DISH ON DIABETES: 5 tips for healthy Thanksgiving eating - KMSP-TV

DISH ON DIABETES: 5 tips for healthy Thanksgiving eating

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Nearly 300,000 Minnesotans have Type 2 diabetes, and as many as 1.4 million are prediabetic. Of those, only 1 in 6 know they have the condition, but there are simple steps that can keep the Thanksgiving feast diabetes-friendly.

It's no secret that the focus is on food and family this holiday, but those who have diabetes don't need to excuse themselves from the table in order to stay on track. The American Diabetes Association endorses the following 5 strategies for enjoying a scrumptious celebration. 

1. Time your meal.

Anyone who takes insulin injections or pills to lower blood glucose levels may need to make sure that eating times align in order to avoid a low blood-glucose reaction.

While house-guests may not be able set the schedule, letting he host know about a loved one's dietary requirements is a great excuse to get nibbling privileges as the cooking continues. After all, someone has to sample to make sure everything tastes just right.

2. Bring glucose-friendly fare to snack on.

Having foods on hand that won't sabotage blood sugar levels prior to a meal is a good way to stay sated and keep the metabolism engaged -- especially when a meal schedule deviates from doctor's orders.

A platter of raw or blanched vegetables, low-calorie dip and low-fat cheese will provide an inviting snack for the cooks as well as the plate-cleaners, and a nutritional holiday offering is definitely something to be thankful for.

3. Get steamed or go green.

With carved turkey and other savory, slow-cooked treats tempting the palate, it can be easy to overlook the simple pleasure that can be found in the no-cook crunch of green salads or a quick batch of blanched or steamed veggies.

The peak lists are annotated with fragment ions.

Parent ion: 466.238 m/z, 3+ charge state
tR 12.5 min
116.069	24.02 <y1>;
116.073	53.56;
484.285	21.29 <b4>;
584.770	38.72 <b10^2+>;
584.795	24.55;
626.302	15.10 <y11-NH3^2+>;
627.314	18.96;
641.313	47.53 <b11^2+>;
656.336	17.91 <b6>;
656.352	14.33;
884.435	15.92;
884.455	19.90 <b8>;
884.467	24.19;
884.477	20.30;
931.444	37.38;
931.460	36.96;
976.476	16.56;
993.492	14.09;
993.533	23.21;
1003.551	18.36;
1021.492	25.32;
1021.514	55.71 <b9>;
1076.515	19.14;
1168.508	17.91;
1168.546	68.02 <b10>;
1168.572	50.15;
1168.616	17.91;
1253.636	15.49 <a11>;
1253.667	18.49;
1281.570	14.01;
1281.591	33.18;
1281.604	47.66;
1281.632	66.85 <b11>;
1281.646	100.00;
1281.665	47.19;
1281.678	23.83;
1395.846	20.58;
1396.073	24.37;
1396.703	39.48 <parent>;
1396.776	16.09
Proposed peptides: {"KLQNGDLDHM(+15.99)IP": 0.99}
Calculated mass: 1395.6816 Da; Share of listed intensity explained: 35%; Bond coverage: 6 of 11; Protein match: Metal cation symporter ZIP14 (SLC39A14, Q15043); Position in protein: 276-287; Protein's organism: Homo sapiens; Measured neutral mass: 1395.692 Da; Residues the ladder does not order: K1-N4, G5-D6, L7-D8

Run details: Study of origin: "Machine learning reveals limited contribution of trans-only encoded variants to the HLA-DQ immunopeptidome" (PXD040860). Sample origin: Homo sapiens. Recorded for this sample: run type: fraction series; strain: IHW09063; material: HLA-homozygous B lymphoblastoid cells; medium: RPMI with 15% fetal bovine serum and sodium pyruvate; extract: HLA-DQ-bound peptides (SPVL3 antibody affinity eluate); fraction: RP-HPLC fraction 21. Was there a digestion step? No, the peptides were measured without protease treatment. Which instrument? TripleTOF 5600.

Simply seasoned vegetables can brighten up a plate and provide a pleasant texture, but a fresh salad need not take the shape of the same-old side of mixed greens at a special meal. Instead, a peppery cucumber salad made with a vinegar-based dressing could perk up the taste buds and provide a buffer to the guilty pleasures on the plate.

Going for the green on first not only puts a priority on nutrition, but it also protects against overindulgence by ensuring the Thanksgiving meal isn't dominated by carbohydrates and fatty morsels. Save the best for last.

4. Be selective.

Much of the traditional, must-have Thanksgiving fare is fairly high in carbohydrates, but remember, you get to choose what -- and how much -- goes on your plate.

It's not rude to stick to the food you really enjoy. Just because someone cooked a special meal for many, that doesn't require everyone at the table to eat a little bit of everything. Being choosy is just another way to give more attention to the things that matter.

When facing down a smorgasbord of mashed potatoes with homemade gravy, sweet potatoes, stuffing, dinner rolls, pumpkin pie and more, prioritizing your preferences and keeping portion sizes reasonable will provide satisfaction without a diet slump.

Also, keep in mind the dietary guidelines for a balanced meal while putting a plate together to incorporate fruits, vegetables, dairy, whole grains and protein.

5. Stay active.

Thanksgiving is all about tradition, but there are no rules against setting new ones -- like an after-meal activity. Taking a post-nosh walk or planning an active seasonal outing with the kids will keep everyone alert and ward off the after-feast fatigue to allow for more family fun.

Simply walking for as few as 15 to 20 minutes shortly after a meal can help aid in digestion, improve blood sugar levels, and work off a couple of indulgent calories. In fact, a recent study of diabetic patients who took quick walks after meals saw more improvements than those who took one long walk.


When it comes to holiday health, the benefits of conscious consumption can be enjoyed for years to come. By contrast, and a day of diet disruption can cause holiday spirits to slump if blood sugar issues arise and keep a loved one from participating.

Diet is also a crucial tool in keeping prediabetes from developing into a more dangerous chronic health problem. The Centers for Disease Control and Prevention lists prediabetes as a serious health concern that increases the risk of the following:

- Type 2 diabetes

- Heart disease

- Stroke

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